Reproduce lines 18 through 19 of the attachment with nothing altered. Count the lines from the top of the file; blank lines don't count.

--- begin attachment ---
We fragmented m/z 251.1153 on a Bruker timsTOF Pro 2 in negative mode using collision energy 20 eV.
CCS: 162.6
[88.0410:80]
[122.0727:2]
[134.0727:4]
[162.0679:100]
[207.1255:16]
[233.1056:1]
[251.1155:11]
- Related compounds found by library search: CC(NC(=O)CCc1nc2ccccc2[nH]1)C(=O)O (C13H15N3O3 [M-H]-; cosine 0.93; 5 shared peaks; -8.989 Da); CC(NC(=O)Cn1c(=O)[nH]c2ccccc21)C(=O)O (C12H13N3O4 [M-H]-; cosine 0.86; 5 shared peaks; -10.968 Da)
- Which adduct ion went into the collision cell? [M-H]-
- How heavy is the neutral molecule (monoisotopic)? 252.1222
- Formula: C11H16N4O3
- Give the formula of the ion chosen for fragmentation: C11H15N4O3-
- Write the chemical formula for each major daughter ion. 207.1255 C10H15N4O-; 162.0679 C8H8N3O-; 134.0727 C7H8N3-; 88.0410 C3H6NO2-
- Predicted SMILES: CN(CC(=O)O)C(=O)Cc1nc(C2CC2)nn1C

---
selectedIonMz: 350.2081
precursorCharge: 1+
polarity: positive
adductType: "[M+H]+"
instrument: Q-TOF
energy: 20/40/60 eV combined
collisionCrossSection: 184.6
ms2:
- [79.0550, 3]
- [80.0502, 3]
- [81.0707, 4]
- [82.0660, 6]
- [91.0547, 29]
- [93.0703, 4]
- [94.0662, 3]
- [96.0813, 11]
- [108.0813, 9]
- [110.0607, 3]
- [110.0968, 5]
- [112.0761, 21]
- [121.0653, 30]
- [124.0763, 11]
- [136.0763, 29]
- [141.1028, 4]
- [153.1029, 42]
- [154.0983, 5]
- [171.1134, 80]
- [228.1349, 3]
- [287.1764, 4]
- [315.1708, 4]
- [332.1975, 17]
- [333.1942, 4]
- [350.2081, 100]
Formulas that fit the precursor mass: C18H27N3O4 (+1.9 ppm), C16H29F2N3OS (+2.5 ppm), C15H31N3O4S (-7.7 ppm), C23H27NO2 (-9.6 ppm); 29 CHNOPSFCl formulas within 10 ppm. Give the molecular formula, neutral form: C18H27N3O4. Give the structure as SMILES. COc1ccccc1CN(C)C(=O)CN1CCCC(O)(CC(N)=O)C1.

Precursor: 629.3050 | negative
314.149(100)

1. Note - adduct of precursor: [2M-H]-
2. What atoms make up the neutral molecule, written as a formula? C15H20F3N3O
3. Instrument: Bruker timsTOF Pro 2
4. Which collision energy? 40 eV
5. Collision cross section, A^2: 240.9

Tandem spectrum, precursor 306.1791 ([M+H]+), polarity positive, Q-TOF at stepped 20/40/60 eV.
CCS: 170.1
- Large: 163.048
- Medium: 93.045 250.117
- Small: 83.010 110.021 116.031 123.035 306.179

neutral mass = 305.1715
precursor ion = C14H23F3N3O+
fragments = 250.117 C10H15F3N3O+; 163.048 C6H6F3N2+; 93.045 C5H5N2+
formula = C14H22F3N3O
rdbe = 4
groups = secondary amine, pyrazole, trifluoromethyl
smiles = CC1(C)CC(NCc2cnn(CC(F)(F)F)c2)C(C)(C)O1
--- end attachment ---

selectedIonMz: 350.2081
precursorCharge: 1+